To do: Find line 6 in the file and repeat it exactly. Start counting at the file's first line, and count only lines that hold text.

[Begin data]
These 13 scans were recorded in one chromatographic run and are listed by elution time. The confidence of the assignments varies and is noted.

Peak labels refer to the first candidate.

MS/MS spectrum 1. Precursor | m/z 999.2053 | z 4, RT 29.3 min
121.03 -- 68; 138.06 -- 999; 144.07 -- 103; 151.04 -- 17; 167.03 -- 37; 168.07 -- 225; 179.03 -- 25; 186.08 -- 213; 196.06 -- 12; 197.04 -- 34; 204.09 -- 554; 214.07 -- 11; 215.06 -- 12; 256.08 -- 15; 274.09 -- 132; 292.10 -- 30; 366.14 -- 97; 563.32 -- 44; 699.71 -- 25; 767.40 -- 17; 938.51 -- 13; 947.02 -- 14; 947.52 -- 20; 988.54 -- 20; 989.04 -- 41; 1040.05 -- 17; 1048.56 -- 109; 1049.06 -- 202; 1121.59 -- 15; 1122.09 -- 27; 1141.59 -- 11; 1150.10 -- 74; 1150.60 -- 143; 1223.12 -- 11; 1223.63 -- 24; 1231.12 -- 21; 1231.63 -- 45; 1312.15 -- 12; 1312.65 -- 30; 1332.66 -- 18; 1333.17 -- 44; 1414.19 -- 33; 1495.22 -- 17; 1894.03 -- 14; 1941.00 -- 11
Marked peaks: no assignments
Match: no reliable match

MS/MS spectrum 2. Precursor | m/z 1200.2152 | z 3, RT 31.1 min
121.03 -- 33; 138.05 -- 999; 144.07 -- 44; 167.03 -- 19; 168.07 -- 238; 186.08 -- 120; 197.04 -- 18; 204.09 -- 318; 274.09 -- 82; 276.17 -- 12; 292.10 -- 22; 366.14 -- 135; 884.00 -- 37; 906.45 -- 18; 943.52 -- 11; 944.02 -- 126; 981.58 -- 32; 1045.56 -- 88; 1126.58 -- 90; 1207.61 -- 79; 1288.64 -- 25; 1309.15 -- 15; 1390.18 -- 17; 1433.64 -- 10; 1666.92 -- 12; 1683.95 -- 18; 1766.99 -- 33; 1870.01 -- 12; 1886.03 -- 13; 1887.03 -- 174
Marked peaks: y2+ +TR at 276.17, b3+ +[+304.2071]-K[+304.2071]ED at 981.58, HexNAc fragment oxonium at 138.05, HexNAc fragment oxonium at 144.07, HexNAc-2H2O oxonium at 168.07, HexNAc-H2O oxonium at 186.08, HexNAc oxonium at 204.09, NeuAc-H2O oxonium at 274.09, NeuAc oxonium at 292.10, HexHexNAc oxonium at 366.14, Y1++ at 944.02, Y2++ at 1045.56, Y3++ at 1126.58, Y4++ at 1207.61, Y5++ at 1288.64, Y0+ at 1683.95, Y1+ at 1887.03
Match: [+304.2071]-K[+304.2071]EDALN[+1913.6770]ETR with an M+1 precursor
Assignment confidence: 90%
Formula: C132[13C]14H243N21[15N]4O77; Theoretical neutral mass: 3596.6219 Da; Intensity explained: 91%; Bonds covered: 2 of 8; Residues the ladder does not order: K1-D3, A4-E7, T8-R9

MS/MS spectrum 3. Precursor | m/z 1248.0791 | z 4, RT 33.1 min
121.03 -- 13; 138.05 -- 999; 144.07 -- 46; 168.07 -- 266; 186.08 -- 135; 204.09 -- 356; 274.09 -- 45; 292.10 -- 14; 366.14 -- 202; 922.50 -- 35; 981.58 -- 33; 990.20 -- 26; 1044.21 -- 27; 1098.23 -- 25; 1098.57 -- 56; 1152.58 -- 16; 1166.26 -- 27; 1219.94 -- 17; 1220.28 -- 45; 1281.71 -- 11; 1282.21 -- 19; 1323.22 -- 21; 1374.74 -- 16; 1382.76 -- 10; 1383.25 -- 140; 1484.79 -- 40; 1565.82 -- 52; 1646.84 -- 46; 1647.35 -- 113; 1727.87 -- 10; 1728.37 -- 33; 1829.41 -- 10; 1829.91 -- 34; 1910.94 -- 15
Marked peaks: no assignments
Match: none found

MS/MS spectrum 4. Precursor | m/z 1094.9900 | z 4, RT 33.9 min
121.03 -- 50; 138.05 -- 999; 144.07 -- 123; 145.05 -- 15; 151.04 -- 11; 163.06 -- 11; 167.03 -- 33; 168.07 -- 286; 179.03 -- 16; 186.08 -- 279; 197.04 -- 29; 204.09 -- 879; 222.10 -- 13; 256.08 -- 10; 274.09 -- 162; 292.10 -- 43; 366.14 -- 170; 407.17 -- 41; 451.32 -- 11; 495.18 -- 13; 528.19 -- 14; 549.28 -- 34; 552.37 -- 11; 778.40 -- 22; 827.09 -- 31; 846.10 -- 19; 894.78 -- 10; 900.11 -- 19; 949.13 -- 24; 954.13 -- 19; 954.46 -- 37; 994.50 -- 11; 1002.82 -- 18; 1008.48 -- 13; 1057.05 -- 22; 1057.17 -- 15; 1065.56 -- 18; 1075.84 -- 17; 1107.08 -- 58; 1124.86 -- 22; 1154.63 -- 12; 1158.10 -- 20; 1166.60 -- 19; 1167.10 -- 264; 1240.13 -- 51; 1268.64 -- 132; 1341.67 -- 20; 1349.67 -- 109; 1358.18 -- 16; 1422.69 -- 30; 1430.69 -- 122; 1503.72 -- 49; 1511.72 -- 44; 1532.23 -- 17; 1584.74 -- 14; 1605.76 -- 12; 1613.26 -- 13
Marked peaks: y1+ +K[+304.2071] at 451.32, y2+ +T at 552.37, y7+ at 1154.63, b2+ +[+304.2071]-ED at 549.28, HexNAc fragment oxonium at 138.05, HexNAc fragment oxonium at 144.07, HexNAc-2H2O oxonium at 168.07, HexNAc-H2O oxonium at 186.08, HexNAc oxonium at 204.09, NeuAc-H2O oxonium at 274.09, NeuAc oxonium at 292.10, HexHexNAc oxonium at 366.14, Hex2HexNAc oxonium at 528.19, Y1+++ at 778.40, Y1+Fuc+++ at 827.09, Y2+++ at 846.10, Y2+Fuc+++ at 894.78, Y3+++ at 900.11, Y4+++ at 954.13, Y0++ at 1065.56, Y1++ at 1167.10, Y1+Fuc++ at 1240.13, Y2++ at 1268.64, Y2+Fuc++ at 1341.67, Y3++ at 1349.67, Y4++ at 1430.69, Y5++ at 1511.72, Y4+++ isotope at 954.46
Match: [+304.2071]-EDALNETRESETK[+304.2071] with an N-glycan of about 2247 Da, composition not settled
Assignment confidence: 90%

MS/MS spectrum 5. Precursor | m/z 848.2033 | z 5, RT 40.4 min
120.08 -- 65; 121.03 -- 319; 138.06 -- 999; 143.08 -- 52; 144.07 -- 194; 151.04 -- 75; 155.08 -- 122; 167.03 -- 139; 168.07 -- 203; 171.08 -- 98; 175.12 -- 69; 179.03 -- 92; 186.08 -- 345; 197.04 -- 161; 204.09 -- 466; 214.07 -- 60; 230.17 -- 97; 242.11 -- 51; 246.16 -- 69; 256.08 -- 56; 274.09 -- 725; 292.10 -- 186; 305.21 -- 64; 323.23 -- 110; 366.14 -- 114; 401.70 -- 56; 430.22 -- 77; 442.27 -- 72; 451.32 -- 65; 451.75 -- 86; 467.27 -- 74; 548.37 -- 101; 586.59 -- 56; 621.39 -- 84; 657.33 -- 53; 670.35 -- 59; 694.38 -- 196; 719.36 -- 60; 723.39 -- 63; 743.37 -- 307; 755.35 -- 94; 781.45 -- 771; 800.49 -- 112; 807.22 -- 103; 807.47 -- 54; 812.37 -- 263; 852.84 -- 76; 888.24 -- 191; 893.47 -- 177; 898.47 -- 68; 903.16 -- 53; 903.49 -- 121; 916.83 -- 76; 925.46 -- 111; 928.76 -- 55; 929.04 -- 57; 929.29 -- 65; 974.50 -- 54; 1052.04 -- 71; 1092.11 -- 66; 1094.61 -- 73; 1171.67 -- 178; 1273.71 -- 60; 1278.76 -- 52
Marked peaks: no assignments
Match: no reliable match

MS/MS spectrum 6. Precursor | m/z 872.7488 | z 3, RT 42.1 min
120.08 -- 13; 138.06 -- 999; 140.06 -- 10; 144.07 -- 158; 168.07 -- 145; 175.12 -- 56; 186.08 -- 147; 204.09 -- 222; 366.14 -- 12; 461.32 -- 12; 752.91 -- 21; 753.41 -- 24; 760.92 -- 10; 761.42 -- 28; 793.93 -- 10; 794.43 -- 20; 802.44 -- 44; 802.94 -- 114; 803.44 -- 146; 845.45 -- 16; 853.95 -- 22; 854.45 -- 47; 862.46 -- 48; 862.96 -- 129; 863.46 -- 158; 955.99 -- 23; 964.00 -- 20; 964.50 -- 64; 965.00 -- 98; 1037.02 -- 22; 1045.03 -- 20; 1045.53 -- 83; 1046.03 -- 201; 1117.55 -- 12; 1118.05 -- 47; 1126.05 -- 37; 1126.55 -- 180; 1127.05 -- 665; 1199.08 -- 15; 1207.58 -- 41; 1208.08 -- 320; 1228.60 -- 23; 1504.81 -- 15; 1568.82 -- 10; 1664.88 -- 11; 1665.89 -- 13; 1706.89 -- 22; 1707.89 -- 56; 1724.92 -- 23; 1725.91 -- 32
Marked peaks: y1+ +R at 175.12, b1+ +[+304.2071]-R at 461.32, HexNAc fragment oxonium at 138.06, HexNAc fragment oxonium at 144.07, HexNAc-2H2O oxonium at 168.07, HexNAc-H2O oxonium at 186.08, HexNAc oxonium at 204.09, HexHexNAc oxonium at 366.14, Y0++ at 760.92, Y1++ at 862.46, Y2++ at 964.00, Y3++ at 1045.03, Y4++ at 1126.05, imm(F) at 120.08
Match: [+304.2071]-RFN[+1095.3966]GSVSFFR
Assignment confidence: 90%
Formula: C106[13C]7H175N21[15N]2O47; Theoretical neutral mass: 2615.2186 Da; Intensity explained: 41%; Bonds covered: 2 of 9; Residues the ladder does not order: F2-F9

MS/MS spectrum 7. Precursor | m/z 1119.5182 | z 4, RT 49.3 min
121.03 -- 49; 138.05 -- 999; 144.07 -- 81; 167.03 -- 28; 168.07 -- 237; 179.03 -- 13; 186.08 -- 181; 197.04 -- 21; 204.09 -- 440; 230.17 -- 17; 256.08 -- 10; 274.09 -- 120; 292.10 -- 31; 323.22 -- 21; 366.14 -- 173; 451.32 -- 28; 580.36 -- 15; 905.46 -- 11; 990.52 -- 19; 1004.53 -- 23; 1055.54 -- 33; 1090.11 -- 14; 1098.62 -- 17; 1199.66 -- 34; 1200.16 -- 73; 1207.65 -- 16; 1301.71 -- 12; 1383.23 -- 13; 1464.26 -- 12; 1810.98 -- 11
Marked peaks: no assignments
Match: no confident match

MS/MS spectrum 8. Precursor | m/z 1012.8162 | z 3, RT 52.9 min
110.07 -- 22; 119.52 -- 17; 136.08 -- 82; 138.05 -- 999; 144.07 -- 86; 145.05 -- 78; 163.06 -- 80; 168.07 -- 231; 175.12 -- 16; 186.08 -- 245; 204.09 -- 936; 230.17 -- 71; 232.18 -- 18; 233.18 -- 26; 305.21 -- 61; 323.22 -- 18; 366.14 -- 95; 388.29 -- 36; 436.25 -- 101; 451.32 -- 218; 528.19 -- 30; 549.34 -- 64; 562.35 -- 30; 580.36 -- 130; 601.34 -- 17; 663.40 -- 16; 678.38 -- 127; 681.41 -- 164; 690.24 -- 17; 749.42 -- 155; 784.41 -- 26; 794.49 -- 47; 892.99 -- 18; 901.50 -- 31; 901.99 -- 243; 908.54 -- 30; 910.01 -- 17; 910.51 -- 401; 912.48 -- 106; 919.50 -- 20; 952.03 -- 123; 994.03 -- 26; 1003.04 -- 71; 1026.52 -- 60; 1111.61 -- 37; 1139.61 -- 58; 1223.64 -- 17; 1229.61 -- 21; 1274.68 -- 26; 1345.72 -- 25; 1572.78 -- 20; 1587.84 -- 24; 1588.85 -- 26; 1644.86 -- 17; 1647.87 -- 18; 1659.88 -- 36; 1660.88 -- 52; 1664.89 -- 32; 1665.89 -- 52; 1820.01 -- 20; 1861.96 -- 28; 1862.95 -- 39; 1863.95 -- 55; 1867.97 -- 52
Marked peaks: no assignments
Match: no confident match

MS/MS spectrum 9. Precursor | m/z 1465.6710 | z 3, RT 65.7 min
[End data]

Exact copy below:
Match: no reliable match